Renée McTavish is a technical writer and Certified Professional Résumé Writer™. On May 28, 2018, the STC Canada West Coast chapter held a webinar in which Renée shared tips on how technical writers can use résumés, LinkedIn, social media, and portfolios.
Résumés focus on how the applicant’s skills match the employer’s needs.
Résumés are headed by name and contact information. As résumés are not legal documents, the use of legal names is not required. Names should be in a larger font size and can be in colour to make the résumé stand out. Street addresses are not required on résumés, though recruiters and employers should know an applicant’s country, city, and province.
A summary or profile, the next section of the résumé, should be tailored to each job application. The job posting is a useful model for choosing keywords, but résumés should not simply repeat the wording of job postings.
Next is a skills or technology summary, a quick overview of hard and soft skills relevant to each position. Technical skills include software applications, content management systems, programming languages, and other tools for creating manuals or video tutorials. For technical writers lacking some required skills, trial versions of software are a useful way to gain new experience.
The next résumé section lists work experience. Entries for each job should include the job title, dates and location of employment, and three to five bullet points that highlight skills and past accomplishments relevant to the job posting. New technical writers should highlight relevant transferable skills from education or previous jobs.
The section on education and certifications, is a chance for technical writer to show they are up to date with computer skills and other developments.
Résumés follow different patterns of organization:
Résumés are not commonly more than two pages long and are printed in ten-to-12-point Calibri or Arial font. Formatting should be simple and include white space. Many employers use application tracking systems; machine readers can process bulleted lists made with tabs easier than lists made with tables.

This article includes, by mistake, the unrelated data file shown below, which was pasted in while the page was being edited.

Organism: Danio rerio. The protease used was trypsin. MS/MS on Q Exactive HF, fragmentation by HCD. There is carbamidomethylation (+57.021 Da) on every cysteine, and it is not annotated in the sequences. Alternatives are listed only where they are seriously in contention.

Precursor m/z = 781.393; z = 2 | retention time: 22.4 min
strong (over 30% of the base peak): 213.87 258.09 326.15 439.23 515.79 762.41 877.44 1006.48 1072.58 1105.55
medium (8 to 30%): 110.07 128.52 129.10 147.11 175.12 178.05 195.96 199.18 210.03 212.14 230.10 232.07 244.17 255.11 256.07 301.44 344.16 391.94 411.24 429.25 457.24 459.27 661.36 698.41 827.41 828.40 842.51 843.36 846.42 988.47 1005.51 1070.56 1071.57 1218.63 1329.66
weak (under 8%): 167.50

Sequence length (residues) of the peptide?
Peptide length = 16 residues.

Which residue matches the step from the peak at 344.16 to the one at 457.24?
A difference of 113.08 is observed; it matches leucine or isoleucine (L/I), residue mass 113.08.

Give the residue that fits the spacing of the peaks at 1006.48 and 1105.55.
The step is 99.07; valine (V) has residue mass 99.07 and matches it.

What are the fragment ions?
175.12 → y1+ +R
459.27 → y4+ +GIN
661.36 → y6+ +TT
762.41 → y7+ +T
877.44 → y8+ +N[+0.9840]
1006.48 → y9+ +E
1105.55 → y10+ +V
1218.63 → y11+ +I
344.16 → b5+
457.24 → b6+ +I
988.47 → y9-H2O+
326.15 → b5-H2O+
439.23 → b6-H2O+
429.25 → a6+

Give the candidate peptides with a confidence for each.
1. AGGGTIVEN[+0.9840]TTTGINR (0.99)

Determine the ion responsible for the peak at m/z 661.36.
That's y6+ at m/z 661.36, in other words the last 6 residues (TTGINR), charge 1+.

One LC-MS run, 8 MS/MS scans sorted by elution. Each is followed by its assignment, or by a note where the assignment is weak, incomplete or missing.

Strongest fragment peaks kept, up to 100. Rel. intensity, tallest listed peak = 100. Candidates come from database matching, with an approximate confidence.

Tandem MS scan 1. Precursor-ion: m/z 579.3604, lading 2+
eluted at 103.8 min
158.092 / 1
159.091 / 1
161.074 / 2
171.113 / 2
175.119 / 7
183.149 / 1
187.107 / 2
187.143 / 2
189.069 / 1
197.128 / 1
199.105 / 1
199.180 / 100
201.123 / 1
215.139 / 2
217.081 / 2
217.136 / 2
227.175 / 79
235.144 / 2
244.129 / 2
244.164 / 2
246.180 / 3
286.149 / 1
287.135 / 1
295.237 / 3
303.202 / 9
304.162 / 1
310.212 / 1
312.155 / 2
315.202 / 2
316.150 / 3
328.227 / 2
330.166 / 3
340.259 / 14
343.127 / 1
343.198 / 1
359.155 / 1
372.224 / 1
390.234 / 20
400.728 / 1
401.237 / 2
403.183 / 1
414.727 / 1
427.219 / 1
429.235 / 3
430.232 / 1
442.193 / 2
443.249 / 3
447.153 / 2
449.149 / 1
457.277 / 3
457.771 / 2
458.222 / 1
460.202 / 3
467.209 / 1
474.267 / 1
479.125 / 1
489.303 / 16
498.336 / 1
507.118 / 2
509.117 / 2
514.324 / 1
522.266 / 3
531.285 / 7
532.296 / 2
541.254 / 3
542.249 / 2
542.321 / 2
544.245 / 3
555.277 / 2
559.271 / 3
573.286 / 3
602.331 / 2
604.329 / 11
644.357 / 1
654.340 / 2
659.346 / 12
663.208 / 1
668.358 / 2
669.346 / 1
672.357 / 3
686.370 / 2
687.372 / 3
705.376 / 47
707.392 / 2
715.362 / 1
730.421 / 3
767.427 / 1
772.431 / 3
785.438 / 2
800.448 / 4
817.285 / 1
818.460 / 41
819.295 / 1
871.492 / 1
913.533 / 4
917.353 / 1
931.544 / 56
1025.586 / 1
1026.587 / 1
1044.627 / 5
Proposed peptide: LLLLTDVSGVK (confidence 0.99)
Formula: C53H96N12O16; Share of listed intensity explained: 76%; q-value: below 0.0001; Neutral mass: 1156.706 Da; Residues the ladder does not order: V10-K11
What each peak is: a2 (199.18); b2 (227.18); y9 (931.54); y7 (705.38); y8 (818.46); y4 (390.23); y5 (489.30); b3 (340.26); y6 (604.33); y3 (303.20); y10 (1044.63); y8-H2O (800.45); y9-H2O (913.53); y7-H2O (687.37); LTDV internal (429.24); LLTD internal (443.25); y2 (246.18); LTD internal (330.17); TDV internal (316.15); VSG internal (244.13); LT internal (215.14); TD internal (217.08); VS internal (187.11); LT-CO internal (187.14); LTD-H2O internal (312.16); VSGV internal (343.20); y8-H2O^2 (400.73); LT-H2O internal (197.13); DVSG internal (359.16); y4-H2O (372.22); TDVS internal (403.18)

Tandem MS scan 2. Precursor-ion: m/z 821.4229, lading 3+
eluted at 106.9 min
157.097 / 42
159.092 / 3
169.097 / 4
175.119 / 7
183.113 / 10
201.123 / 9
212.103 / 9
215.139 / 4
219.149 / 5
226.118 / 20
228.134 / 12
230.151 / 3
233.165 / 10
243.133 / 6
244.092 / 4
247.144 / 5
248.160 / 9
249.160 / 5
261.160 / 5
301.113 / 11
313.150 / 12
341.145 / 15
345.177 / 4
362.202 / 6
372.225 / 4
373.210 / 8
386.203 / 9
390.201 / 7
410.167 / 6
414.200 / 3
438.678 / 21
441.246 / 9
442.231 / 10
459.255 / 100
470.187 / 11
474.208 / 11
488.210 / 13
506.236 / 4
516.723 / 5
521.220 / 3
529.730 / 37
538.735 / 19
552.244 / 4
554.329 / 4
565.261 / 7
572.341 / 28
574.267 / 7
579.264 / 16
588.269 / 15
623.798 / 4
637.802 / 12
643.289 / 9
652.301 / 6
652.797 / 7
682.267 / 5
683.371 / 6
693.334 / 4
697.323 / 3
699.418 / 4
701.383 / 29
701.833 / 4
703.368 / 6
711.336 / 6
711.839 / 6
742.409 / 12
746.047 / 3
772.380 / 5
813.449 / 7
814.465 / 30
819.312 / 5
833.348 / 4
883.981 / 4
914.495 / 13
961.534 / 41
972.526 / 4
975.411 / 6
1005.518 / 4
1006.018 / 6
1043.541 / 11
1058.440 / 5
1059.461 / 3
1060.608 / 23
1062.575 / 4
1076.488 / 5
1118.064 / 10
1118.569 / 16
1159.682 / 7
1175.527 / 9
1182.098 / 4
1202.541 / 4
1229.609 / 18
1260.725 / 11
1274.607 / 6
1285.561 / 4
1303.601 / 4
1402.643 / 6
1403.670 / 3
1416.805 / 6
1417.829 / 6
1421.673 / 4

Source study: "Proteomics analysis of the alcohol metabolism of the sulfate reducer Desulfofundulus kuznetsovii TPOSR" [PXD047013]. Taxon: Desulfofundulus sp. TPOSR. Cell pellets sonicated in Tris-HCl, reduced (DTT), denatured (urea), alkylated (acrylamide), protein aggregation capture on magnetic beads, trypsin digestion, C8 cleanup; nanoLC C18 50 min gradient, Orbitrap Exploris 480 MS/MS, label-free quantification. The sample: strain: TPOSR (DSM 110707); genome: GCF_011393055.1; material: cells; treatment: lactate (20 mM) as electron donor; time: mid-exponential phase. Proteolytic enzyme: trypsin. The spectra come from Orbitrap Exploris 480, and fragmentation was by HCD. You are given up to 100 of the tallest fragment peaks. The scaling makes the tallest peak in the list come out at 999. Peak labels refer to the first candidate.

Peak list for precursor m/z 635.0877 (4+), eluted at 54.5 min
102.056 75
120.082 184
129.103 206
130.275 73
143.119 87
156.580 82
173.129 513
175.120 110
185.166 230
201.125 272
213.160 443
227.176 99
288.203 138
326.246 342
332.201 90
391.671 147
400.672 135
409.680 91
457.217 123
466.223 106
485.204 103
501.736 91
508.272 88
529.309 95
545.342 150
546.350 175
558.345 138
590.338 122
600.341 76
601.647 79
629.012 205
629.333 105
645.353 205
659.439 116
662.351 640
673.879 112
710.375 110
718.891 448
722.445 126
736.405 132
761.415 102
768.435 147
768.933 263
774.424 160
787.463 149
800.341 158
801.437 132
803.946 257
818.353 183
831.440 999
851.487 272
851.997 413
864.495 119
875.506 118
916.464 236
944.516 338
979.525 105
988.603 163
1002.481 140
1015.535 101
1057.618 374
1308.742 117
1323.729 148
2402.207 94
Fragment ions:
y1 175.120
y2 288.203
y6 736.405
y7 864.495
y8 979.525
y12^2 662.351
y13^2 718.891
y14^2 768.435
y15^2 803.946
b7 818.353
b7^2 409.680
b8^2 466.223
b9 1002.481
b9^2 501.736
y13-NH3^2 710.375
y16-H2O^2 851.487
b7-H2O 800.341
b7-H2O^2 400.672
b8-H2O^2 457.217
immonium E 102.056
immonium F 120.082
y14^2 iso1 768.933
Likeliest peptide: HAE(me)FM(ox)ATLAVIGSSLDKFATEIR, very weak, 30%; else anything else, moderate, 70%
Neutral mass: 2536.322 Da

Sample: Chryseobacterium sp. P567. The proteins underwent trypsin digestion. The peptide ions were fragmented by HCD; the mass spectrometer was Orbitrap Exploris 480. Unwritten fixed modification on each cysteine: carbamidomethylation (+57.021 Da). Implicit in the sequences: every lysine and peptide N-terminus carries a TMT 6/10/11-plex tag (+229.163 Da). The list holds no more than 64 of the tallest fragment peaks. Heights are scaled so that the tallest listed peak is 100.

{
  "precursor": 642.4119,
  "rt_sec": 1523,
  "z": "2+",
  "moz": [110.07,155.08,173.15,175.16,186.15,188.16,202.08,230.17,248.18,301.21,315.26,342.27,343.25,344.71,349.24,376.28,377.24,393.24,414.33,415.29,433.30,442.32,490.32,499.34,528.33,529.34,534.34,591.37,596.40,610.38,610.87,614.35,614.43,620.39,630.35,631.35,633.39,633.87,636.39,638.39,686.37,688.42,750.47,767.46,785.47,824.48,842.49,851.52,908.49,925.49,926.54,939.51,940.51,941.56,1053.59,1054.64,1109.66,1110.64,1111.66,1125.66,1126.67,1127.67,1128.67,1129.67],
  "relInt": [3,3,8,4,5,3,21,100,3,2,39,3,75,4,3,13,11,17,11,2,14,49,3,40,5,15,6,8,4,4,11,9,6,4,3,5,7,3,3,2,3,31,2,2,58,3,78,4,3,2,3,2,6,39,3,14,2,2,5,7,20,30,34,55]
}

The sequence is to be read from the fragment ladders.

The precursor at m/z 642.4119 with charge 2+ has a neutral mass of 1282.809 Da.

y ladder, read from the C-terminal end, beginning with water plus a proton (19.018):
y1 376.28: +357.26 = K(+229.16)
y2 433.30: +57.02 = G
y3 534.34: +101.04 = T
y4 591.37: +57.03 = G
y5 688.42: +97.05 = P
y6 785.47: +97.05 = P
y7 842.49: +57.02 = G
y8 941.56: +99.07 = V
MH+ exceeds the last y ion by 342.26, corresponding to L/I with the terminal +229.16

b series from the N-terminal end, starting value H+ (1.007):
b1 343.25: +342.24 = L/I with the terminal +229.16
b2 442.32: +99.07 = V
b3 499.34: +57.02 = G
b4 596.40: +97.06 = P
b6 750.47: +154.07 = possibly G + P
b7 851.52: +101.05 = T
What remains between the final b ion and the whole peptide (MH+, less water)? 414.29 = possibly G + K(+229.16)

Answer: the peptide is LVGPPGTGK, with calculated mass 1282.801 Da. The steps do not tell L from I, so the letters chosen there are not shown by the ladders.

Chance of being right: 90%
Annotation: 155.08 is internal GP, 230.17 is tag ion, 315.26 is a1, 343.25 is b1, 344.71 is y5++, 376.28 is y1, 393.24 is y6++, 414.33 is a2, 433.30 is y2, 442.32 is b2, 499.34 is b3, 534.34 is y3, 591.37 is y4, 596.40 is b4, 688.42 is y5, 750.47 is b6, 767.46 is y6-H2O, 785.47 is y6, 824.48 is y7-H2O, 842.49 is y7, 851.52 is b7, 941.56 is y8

Cover letters allow applicants to communicate directly with potential employers. Targeted for each job posting, cover letters explain why the applicant will fit in with the company and how the employer will benefit from hiring the applicant.
Using LinkedIn, recruiters directly contact potential job candidates, and technical writers make connections with colleagues and friends. A LinkedIn profile is a version of a résumé and should include a profile summary, work experience with company details, and a list of applicants’ skills. LinkedIn is also an opportunity to post portfolio examples.
Facebook, Twitter, Instagram, and other social media are a part of modern life. Social media users should use account privacy settings and avoid posting inappropriate or offensive material. Employers check candidates’ internet presence; however, privacy laws prohibit employers from requesting passwords or asking candidates to log into social media accounts during an interview.
Compiling portfolio examples can be complicated by non-disclosure agreements that prevent technical writers from including company projects in portfolios. In these cases, portfolios can include work done in classes and seminars, or projects created while learning new software. Portfolio pieces should be shared online via a public link such as Google Drive, Dropbox, or a personal website. Technical writers should come to interviews with printed and digital samples of their work.
Rick Georg is a technical writer, editor, and educator. He is currently serving as event planner for the STC Canada West Coast chapter. He holds degrees in journalism, communications, and education. He lives in Vancouver.